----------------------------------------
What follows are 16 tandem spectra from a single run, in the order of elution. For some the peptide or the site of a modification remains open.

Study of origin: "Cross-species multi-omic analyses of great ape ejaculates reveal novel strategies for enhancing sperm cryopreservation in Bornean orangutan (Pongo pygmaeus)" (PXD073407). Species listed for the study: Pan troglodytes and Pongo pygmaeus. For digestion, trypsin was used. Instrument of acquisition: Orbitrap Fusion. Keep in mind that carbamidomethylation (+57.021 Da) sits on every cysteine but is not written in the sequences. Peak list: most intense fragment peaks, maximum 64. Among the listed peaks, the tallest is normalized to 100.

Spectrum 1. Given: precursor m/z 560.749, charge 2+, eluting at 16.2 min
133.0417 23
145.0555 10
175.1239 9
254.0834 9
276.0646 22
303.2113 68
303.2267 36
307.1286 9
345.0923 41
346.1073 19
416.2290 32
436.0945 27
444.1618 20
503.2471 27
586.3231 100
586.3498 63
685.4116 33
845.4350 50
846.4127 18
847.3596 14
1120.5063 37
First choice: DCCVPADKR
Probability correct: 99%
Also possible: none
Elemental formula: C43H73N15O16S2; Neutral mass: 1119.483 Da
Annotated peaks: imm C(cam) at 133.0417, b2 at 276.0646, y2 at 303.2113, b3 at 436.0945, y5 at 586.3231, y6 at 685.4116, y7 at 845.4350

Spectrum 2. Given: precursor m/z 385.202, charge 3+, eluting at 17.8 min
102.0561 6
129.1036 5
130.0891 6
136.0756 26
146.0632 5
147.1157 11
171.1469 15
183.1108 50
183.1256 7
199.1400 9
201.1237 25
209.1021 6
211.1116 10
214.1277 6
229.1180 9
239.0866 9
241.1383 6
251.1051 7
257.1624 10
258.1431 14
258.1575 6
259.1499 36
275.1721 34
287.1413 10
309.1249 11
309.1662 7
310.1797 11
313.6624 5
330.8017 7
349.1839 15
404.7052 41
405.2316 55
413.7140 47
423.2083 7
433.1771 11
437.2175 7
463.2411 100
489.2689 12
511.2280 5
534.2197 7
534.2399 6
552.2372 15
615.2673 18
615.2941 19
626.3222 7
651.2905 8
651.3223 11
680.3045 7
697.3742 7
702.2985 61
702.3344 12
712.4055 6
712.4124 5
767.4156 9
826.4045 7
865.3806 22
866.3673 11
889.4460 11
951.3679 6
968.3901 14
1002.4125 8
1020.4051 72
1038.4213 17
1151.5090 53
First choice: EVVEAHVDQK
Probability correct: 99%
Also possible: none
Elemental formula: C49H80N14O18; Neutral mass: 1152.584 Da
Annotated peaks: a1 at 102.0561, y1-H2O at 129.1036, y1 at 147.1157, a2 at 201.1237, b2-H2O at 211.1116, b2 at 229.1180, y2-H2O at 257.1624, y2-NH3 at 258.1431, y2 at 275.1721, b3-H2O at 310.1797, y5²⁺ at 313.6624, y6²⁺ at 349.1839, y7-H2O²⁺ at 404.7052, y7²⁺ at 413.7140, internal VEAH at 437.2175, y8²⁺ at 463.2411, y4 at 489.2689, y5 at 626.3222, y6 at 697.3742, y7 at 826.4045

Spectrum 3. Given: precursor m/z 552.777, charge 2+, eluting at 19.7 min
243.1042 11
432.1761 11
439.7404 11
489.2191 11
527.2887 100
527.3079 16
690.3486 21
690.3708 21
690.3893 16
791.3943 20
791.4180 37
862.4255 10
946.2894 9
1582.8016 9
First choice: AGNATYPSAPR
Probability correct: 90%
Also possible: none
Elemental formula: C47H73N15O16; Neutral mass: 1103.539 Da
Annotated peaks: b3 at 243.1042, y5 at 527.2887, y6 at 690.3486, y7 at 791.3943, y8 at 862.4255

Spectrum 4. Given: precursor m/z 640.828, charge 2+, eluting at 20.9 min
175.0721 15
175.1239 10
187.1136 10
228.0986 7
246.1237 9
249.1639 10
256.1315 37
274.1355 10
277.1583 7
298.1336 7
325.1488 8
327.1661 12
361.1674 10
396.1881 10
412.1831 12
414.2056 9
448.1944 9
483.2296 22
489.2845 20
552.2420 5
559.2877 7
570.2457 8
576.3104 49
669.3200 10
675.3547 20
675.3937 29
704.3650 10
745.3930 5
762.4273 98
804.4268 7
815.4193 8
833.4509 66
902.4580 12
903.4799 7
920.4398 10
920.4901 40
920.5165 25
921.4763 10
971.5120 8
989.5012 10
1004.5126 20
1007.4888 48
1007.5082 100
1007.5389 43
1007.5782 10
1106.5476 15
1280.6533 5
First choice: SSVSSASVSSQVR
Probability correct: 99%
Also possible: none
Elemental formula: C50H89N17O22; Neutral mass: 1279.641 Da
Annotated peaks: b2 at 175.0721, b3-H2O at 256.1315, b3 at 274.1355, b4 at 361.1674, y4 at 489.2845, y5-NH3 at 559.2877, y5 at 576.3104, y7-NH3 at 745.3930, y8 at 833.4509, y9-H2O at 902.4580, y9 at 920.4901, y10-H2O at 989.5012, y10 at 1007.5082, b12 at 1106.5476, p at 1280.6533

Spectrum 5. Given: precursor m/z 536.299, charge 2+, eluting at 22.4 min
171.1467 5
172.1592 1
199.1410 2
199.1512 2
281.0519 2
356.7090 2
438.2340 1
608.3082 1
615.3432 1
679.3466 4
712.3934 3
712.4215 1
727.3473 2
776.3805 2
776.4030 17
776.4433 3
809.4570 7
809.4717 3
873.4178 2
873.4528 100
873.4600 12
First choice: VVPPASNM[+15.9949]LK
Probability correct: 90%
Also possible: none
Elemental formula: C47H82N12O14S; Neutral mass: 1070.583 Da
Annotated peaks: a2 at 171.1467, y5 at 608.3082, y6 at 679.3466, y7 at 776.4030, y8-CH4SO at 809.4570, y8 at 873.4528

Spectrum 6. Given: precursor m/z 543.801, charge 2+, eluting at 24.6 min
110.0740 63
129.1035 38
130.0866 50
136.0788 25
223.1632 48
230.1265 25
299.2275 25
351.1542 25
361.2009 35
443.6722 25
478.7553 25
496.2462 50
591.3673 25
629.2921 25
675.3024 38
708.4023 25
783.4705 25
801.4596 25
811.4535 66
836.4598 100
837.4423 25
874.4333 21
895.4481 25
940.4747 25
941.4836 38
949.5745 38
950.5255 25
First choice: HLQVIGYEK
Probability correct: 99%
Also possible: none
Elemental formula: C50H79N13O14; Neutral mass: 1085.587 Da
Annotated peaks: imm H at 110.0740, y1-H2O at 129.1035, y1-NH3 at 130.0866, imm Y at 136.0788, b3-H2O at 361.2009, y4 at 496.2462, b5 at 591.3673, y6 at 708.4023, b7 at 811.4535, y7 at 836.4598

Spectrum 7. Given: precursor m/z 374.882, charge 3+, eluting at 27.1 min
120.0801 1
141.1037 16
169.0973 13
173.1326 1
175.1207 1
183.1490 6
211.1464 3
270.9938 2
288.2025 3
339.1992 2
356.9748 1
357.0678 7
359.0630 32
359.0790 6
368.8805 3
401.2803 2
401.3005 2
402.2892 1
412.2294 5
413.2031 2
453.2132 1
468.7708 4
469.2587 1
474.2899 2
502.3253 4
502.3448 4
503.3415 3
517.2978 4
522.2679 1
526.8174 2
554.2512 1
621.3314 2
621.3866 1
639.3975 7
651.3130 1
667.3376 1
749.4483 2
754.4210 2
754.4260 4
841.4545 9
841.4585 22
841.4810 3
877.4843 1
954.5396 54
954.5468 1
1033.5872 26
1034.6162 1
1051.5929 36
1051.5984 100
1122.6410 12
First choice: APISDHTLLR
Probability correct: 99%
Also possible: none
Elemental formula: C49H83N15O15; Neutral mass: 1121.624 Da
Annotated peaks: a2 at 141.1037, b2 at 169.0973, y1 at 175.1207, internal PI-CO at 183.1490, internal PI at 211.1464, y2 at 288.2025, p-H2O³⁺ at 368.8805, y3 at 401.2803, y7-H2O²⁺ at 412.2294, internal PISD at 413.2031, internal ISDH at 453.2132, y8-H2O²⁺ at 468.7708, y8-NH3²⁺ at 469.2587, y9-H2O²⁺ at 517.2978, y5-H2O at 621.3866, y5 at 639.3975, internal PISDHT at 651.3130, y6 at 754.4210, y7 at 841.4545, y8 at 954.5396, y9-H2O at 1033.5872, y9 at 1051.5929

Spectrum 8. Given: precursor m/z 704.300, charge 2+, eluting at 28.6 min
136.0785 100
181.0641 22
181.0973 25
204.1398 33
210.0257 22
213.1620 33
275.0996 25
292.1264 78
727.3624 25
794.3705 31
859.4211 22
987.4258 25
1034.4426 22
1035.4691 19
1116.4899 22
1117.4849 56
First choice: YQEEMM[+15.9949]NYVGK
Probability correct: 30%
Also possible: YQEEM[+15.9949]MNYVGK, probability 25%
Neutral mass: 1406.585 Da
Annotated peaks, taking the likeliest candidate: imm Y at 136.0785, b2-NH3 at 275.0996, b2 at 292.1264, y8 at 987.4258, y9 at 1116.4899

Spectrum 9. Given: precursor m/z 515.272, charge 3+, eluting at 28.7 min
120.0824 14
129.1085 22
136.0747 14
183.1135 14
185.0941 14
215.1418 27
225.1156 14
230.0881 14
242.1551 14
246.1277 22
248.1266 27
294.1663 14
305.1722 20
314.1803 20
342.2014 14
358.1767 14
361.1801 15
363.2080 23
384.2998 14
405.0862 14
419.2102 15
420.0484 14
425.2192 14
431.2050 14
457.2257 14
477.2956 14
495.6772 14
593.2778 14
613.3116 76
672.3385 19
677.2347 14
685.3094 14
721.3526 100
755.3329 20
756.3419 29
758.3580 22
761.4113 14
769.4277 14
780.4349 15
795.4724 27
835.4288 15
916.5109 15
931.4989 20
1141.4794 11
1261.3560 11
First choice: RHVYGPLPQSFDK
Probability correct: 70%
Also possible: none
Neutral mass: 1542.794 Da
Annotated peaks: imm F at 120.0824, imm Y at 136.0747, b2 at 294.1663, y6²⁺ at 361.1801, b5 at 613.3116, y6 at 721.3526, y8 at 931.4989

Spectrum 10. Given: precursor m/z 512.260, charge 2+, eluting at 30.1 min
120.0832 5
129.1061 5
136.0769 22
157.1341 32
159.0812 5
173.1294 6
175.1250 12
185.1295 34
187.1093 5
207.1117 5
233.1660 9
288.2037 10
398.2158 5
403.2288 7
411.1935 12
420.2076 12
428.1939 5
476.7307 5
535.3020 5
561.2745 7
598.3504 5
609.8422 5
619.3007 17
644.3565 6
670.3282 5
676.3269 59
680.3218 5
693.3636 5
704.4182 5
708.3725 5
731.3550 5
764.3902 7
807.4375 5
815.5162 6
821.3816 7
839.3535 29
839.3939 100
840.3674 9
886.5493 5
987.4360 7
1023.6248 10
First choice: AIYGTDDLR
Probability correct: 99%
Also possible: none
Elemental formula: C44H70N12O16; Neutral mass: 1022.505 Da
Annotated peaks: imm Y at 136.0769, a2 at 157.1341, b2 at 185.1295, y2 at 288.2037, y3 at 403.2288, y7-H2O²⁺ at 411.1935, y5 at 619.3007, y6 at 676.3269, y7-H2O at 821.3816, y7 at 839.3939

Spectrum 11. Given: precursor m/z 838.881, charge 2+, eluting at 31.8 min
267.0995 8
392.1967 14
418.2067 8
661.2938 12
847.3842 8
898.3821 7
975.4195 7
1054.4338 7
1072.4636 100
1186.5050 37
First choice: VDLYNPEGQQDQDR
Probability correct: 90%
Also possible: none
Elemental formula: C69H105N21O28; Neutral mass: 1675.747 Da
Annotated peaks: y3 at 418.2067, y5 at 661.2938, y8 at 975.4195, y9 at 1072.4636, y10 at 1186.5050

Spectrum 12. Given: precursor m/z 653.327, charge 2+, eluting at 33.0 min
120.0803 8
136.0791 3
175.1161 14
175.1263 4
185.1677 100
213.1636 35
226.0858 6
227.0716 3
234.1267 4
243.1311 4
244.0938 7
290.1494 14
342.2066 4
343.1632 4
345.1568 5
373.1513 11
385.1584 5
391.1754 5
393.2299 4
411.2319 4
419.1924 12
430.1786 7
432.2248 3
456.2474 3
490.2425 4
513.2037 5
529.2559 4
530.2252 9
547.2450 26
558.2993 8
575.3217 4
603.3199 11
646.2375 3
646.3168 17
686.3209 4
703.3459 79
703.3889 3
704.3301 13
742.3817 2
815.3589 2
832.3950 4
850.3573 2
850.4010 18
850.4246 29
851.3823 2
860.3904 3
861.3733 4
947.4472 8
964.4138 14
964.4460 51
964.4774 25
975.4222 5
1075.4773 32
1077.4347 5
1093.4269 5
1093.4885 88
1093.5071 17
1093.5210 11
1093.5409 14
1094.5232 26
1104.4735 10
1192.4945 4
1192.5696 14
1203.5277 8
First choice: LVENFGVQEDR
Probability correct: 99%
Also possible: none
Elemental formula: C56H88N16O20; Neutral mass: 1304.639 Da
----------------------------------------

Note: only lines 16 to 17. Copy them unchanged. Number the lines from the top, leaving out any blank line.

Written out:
444.1618 20
503.2471 27